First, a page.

Sometimes less is more. In the case of design, choosing the minimalistic path can be a trendy choice. While these designs aren’t minimalistic in design, they are single color, a trend projected for wine 2016.
While monochromatic design can sometimes be classic, this geometric image brings the packaging right into the modern world. The text on the bottom of the bottle is so subdued that the focus is drawn in by the cubes, leaving the customer to pick up the bottle to find out more.
Simple, but effective. This label draws the eye in, not in spite of, but because of the lack of flash. After one glance, the customer knows the name of the vineyard, and after a second glance, they’ll surely be reaching out to pick up the bottle.
Pan opted to include a whimsical tone in designing her Dashe wine label. The use of single color (with the exception to the small amount of red included on the packaging and bottom of the bottle’s pressure-sensitive label) provides the design with a unique and stylized look.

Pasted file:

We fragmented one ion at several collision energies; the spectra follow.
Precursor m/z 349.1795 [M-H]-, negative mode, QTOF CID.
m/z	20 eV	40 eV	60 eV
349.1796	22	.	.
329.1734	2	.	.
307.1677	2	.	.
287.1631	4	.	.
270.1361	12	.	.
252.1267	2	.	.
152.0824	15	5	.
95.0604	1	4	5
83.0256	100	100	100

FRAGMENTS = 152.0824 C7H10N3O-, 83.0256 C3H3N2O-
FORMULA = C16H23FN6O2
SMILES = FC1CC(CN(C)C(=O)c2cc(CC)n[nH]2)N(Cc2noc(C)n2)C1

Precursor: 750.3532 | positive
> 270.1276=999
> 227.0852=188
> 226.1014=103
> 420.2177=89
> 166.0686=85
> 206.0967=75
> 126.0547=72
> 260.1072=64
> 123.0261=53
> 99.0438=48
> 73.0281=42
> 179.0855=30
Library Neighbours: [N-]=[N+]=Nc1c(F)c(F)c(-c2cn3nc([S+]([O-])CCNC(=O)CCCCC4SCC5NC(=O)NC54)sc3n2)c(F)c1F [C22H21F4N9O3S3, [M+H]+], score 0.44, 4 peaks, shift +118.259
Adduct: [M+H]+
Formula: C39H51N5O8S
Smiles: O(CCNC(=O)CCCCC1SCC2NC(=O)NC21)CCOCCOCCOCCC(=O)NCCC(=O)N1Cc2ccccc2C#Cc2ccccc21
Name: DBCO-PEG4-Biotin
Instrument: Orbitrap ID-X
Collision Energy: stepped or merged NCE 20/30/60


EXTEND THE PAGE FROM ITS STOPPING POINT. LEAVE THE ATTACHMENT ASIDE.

While muted tones can appear rustic and classic on a label, neon colors can make your product pop off the shelf! Not all neon needs to be reminiscent of the 1980’s, in fact, here are some modern designs with neon color schemes without overwhelming the customer.
What’s refreshing about this design is that the bright hues are only used sparingly on the text, which takes up the majority of the label. It makes the image look crisp and draws the focus right to where the designer wants it to go.
Based on the act of prospecting for minerals, this design uses the bold colors and geometric shapes to its advantage. While the design is concise, it also uses the black matte portion of the pressure-sensitive label to really make the glossy finish and neon colors stand out.
This label features a more complex usage of bold color. However, the pairing actually pays tribute to “Homage to the Square,” a series of paintings. It also makes effective use of placing the text at irregular angles, adding intrigue to the packaging.
This tabletop workstation comes with a 360 series tamp labeler and custom fixturing. It’s ideal for small products that require very tight tolerance label placement due to the fixturing.
Semi-automatic labeling systems are designed with both ease of use and operator safety in mind. Most workstations are available with either dual opto touch switches or foot pedals to cycle the label applicator.